Everything I read from spiritual thinkers to Buddhist teachers say we are born perfect, innocent beings. Ok, that might be true since I don’t know any grumpy, gossipy, pessimistic babies. But I do know plenty of grumpy, gossipy, pessimistic adults. I can easily be one of them if I don’t stop and catch myself before opening my mouth. Sometimes I do it anyway, justifying my behavior and believing that I’m just getting something off my chest. But if I’m really honest with myself, I’m just being a petty bitch.
Meditating and spending time each day studying the writings of those more spiritually evolved than me, has helped me see how my behavior contributes to a negative environment. The past few weeks during my morning meditation, I kept thinking: Why is it so easy for me to think negative thoughts in the first place? Why do I remember things in the past that pissed me off, instead of what made me happy? How can I still be annoyed with someone who is now dead? Why can’t I naturally think happy, loving thoughts all the time?
I don’t know the answers but I think it’s easier (for me anyway) to be negative. Living a more conscious life takes a great deal of effort and before I figured out that my thoughts are not reality, I believed everything my mind dreamed up; all the unfounded fears, suspicions and plain old drama. I was in a constant state of annoyance. Most of the things I worried about never came true; as for suspicions, I still have trust issues which probably stem from growing up with an alcoholic mother. Who knows how long it will take for me to completely trust someone. All I can do is keep working on it.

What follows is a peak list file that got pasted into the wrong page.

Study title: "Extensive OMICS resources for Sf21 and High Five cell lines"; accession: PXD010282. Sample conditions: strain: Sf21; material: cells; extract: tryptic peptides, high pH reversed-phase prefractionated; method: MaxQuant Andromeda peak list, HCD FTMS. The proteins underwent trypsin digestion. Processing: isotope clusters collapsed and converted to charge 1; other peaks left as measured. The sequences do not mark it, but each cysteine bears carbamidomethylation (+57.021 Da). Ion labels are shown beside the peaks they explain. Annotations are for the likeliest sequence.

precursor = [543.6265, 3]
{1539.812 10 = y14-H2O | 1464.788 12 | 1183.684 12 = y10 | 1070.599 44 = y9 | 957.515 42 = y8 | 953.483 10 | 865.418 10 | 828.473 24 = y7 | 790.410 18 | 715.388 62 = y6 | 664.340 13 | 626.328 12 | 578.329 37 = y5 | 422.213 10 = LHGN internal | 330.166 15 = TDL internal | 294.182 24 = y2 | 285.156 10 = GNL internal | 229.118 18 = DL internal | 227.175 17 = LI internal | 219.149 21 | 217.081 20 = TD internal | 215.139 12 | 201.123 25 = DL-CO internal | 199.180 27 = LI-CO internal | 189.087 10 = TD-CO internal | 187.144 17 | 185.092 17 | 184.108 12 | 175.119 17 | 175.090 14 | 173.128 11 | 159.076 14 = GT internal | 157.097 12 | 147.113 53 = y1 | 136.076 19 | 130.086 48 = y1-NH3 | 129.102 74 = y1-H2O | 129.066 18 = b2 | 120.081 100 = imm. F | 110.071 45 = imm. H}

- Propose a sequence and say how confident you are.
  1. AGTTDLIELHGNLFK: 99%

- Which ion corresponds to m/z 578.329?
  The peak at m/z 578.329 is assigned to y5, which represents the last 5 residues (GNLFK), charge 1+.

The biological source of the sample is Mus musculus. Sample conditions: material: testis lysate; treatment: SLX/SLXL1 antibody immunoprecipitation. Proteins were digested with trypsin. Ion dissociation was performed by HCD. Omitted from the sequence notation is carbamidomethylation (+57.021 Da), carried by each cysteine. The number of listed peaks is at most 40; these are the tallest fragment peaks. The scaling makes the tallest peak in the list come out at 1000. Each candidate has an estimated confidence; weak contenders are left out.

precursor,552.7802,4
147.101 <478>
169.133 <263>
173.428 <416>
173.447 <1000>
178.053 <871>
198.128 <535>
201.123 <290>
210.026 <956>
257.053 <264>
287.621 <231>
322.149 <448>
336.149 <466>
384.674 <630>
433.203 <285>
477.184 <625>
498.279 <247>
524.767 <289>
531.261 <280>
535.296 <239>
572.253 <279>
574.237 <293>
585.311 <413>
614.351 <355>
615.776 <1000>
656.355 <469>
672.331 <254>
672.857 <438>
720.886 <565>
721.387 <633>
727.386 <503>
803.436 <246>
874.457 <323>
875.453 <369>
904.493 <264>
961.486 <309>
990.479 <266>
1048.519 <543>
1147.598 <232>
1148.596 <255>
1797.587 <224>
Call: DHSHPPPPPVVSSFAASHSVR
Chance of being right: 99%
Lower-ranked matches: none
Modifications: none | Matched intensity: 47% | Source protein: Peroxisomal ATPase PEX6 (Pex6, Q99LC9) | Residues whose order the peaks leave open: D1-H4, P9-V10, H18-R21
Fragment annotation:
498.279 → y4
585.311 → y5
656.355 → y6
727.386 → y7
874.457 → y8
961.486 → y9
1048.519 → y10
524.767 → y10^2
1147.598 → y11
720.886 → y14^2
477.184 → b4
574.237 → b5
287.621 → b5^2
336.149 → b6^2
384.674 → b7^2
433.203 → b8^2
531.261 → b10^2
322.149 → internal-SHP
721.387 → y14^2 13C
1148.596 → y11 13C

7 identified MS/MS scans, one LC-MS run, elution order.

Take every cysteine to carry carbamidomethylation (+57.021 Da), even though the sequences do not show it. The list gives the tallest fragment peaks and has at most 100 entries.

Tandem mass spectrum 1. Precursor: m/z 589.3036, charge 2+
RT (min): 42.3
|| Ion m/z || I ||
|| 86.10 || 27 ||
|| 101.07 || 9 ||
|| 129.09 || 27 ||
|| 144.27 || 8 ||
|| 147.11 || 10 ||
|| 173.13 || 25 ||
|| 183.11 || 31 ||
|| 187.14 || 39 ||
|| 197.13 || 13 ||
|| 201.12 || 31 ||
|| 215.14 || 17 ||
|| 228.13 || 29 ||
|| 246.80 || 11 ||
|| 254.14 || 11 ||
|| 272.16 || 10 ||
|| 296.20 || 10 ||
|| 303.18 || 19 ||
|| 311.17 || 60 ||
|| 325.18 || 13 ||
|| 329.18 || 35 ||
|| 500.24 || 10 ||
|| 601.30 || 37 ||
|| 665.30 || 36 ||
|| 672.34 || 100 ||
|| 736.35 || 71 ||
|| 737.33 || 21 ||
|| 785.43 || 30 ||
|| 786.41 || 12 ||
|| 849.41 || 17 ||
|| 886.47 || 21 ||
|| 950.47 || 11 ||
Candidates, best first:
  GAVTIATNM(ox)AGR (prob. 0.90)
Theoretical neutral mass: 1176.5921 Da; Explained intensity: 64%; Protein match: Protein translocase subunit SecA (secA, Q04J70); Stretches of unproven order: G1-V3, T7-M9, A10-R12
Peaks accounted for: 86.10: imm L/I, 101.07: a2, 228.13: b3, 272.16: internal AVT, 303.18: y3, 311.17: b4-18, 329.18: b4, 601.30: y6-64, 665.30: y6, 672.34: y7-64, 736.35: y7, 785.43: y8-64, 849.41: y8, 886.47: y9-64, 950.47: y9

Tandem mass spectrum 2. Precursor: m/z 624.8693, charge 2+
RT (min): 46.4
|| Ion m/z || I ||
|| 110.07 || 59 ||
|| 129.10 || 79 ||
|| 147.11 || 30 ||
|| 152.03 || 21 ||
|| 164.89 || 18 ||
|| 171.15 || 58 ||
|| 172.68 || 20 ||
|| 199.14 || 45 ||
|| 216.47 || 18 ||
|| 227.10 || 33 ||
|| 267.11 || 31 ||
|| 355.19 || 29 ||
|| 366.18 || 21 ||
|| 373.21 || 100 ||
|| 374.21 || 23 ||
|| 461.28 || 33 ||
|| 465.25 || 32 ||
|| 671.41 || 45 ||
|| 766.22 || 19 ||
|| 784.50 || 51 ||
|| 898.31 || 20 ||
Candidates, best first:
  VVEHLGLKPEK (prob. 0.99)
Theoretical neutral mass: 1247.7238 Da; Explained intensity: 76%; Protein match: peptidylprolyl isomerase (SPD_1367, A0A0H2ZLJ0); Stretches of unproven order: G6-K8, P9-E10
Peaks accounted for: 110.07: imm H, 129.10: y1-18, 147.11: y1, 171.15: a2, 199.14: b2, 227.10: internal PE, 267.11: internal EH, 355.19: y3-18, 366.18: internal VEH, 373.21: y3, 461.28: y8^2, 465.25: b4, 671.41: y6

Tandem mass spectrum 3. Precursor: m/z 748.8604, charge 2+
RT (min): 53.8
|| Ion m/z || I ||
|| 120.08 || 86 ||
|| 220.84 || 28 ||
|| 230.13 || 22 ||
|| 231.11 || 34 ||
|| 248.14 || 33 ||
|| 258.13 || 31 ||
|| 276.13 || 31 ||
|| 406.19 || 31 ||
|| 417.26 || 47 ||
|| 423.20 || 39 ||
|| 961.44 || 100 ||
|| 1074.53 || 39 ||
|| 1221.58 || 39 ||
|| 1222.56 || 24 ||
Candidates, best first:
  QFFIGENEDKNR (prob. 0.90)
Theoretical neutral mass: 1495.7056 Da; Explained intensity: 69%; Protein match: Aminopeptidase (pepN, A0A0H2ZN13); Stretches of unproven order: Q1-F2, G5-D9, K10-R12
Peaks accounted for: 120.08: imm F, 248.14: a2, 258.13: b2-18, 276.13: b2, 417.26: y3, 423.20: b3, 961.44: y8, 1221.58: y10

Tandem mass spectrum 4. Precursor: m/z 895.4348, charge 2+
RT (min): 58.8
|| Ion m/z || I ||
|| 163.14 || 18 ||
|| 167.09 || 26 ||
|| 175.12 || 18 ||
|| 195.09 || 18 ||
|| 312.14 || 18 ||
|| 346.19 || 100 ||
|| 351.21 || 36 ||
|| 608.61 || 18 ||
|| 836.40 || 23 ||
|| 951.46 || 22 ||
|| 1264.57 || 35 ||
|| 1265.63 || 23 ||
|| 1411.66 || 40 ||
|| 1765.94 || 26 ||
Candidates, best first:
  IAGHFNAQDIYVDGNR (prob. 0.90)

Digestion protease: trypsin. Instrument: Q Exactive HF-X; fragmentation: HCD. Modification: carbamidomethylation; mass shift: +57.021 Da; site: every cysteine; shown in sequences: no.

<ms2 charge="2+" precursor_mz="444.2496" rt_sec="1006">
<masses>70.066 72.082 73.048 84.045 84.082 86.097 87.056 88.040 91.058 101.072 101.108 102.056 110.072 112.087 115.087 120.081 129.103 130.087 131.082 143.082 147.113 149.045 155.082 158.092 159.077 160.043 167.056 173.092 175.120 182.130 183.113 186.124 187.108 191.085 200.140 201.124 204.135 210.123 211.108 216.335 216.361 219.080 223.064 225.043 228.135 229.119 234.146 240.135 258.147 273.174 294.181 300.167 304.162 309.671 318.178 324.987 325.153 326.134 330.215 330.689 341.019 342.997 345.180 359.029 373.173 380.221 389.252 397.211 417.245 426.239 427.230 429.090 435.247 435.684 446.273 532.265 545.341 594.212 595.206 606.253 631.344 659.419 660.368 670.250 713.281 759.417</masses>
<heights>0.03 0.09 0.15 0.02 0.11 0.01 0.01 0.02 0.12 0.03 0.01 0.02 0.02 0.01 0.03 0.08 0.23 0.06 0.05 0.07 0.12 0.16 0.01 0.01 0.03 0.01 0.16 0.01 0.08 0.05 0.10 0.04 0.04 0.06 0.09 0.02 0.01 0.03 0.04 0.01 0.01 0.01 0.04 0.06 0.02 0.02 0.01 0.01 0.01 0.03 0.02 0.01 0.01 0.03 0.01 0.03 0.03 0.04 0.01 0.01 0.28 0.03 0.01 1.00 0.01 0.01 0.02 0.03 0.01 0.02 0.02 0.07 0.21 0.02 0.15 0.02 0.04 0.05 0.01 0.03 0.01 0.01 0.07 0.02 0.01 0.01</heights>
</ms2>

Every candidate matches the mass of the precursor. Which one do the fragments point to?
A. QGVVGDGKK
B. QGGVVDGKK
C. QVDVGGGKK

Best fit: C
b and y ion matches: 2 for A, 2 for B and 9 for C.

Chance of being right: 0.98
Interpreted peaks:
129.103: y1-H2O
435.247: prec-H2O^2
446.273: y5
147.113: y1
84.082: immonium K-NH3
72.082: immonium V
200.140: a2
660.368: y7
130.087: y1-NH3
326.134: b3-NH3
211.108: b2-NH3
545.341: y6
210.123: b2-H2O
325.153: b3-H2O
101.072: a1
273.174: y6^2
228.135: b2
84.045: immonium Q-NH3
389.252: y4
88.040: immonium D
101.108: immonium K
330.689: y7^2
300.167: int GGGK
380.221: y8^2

I guess I’m just trying to figure this “monkey mind” stuff out. If we are really born perfect, then is it society, our teachers, our siblings, our drunk mothers, who contribute to us becoming a neurotic mess by the time we’re old enough to go out into the world on our own? Ok, maybe, you’re not a neurotic mess but I know I was and still can be and I think Woody Allen is… so there are at least two of us.
It doesn’t matter how long I contemplate this because what I’m left with is more questions than answers and maybe that’s what Plato meant when he said, “The unexamined life is not worth living.”
So maybe I should just chill out and not worry about finding answers to my questions. Maybe it’s not about the answers anyway. Maybe it’s about asking the questions.